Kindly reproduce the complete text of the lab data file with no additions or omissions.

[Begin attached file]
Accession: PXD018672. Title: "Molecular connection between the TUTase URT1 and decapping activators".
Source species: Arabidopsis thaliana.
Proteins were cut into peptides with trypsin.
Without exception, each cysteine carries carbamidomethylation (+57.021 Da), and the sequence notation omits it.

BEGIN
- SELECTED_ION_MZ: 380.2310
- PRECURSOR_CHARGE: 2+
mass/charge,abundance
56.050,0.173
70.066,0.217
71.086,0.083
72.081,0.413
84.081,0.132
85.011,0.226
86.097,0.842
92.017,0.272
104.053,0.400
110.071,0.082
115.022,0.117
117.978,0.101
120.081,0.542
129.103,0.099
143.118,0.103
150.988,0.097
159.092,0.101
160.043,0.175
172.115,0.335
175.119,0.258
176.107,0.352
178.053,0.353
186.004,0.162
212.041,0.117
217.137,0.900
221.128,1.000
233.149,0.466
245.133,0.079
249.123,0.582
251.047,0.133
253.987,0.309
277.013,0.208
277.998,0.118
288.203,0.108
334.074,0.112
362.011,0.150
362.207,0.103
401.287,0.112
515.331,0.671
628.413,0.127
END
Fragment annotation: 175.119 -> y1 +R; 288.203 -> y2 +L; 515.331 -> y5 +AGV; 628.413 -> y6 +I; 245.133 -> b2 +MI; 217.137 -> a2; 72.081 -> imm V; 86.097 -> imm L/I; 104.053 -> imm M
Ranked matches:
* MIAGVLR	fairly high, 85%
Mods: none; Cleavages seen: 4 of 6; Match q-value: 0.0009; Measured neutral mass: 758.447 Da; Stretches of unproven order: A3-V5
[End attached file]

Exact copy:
Accession: PXD018672. Title: "Molecular connection between the TUTase URT1 and decapping activators".
Source species: Arabidopsis thaliana.
Proteins were cut into peptides with trypsin.
Without exception, each cysteine carries carbamidomethylation (+57.021 Da), and the sequence notation omits it.

BEGIN
- SELECTED_ION_MZ: 380.2310
- PRECURSOR_CHARGE: 2+
mass/charge,abundance
56.050,0.173
70.066,0.217
71.086,0.083
72.081,0.413
84.081,0.132
85.011,0.226
86.097,0.842
92.017,0.272
104.053,0.400
110.071,0.082
115.022,0.117
117.978,0.101
120.081,0.542
129.103,0.099
143.118,0.103
150.988,0.097
159.092,0.101
160.043,0.175
172.115,0.335
175.119,0.258
176.107,0.352
178.053,0.353
186.004,0.162
212.041,0.117
217.137,0.900
221.128,1.000
233.149,0.466
245.133,0.079
249.123,0.582
251.047,0.133
253.987,0.309
277.013,0.208
277.998,0.118
288.203,0.108
334.074,0.112
362.011,0.150
362.207,0.103
401.287,0.112
515.331,0.671
628.413,0.127
END
Fragment annotation: 175.119 -> y1 +R; 288.203 -> y2 +L; 515.331 -> y5 +AGV; 628.413 -> y6 +I; 245.133 -> b2 +MI; 217.137 -> a2; 72.081 -> imm V; 86.097 -> imm L/I; 104.053 -> imm M
Ranked matches:
* MIAGVLR	fairly high, 85%
Mods: none; Cleavages seen: 4 of 6; Match q-value: 0.0009; Measured neutral mass: 758.447 Da; Stretches of unproven order: A3-V5